WWE ’13 Review
Wrestling was all the rage when I was a youngster. I’m now twenty four and while the majority of my friends have moved onto different things, there are still a few of us who keep a casting eye over the current on goings in the wrestling world. It’s hard to keep up with who’s who though as there are so many wrestlers in a variety of different divisions. We all still have our favourites, but we are all in agreement that the younger years were the best. By younger years, I am of course talking about the Attitude era; the era that saw the creation of DX, the Texas rattlesnake Stone Cold Steve Austin and of course in my opinion, THE greatest wrestler of all time, the people’s champion, The Rock.
So you could probably sense the excitement when I found out that WWE 13 had its own game mode known as ‘The Attitude Era’; a series of matches and storylines allowing the gamer to replay historic moments throughout the rise of the then World Wrestling Federation (WWF). Within each match you have certain objectives to complete including bonus objectives for re-living certain epic moments in WWF history. The nostalgia rating is through the roof and it doesn’t do anything but put a smile on your face. Not only is there little montages of footage from the 90s throughout, the real audio is also often used and while this can cause some sound volume issues, it adds to the epicness of the occasion.
Whether you class yourself as an experienced wrestling fan, or have only recently taken up an interest, the Attitude Era is, for want of a better word, awesome. There’s plenty more though so if you don’t fancy the history lesson then there are a ring full of other options to keep you occupied. Bringing you back up to date where the likes of WWE frontman CM Punk, Randy Orton and John Cena await you can play almost any type of match you can think of in the custom matches.
Making a return is the Universe Mode which in effect your career mode within WWE 13. Like the real life superstars you will find yourself touring the states in different shows ranging from minor shows like Monday night Raw to major Pay-Per-View events such as Royal Rumble where there are championship titles up for grabs. Throughout there are also storylines which you can expand yourself. For example you might be fed up with all the trash talk from your opponent during a cutscene, well instead of just taking the trash talking you can interrupt and just do your talking with your fists. You can also create alliances as well as break them; it’s almost like a soap within itself. Some would say better than the storylines found in EastEnders.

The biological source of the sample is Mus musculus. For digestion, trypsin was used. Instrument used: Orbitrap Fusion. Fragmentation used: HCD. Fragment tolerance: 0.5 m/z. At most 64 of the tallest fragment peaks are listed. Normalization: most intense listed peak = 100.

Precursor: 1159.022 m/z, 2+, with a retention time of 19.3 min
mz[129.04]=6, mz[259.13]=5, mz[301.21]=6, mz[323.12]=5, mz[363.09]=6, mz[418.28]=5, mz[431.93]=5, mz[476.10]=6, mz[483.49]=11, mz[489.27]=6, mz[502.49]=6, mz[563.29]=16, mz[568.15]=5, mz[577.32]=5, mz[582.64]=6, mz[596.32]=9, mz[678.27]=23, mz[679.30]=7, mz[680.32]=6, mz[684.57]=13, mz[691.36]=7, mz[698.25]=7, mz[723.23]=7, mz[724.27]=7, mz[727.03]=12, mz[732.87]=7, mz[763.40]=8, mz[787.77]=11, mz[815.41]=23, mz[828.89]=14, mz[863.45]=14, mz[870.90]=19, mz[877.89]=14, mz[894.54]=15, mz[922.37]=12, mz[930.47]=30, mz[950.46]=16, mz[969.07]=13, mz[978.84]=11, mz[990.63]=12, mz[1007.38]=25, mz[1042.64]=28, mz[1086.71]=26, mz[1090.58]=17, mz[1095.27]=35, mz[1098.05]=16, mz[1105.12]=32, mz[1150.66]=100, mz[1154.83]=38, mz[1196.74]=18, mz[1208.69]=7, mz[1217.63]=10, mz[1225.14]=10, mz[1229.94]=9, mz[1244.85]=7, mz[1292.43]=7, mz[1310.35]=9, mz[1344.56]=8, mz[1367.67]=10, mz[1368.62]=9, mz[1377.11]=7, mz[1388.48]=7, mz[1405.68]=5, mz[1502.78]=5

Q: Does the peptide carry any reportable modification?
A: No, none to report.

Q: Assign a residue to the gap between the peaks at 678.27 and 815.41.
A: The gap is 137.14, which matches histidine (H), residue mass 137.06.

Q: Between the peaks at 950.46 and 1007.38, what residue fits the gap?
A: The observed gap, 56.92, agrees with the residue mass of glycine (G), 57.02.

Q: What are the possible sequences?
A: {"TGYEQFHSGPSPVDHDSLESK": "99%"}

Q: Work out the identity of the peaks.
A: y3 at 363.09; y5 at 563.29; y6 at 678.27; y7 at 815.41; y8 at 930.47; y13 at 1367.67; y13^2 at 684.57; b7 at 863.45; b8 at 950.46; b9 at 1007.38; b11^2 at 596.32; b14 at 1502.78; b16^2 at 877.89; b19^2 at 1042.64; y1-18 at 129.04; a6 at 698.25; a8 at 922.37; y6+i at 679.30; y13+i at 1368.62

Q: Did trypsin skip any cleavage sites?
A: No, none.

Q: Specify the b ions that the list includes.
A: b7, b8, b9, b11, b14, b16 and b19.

Not story driven? Well jump online and compete in various different types of matches. It also seems more enjoyable when you know that there is another human holding onto the controller as you put them through a table, although I’m usually that other person. Online also includes the opportunity to share content with other users further expanding the user experience.
Those of you of a creative mind will be in what I like to call “customisation heaven”. Not only can you create your own wrestlers to an in depth degree but you can also create your own shows which includes the arena itself. Custom ring entrances for your create user, mine being Craig ‘The Assassin’ Anderson, as well as creating your own custom moves keep you entertained. Fancy yourself as a WWE scriptwriter? Well you get your chance within WWE 13.
The one thing that does bug me with WWE 13 is the fact that it’s actually quite difficult to just pick up and play for the novice user. There is a Lycra thin tutorial which only seems in text form, so when you actually start to play I constantly found myself having to pause the game to go into the tutorials to check which buttons I’m supposed to press. Then immediately after doing that I’d find myself either being head-locked into the opponent’s arms or constantly repeating the same manoeuvre (usually the formidable Irish Whip). After a quick change in the AI difficulty I was soon able to utilise the right stick and I was able to have more time to turn my whips into impressive high flying moves.
WWE 13 isn’t without its faults though. The way the camera system works is just strange and while in theory the idea is a good one, overall it just doesn’t quite work: Introducing live camera mode. What I mean by that is that it’s almost as if when you are playing they are trying to show the match how they would on a TV, but this doesn’t really work when you are trying to control one of the wrestlers, especially when the camera can’t decide which angle looks best. It’s not horrendous, but does take a little of the shine away from the game. Off putting is probably the best way to describe it.
Commentary in wrestling games has always been a bit ‘meh’. WWE 13 is not really any different with the constant repetitive phrases and cue card like comments. Luckily you’re usually too focused on laying the smackdown to notice. There are also certain glitches which remain and the odd texture can stand out from time to time but nothing to put you off the game.
WWE 13 might not have any real competition when it comes to wrestling video games, but nevertheless it’s a great wrestling game and any fan should have this in their collection. The Attitude Era game mode was so nostalgic I smile thinking about it. Reliving those moments is worth it alone. If you smelllllllllllllll, what the Rock, is cooking!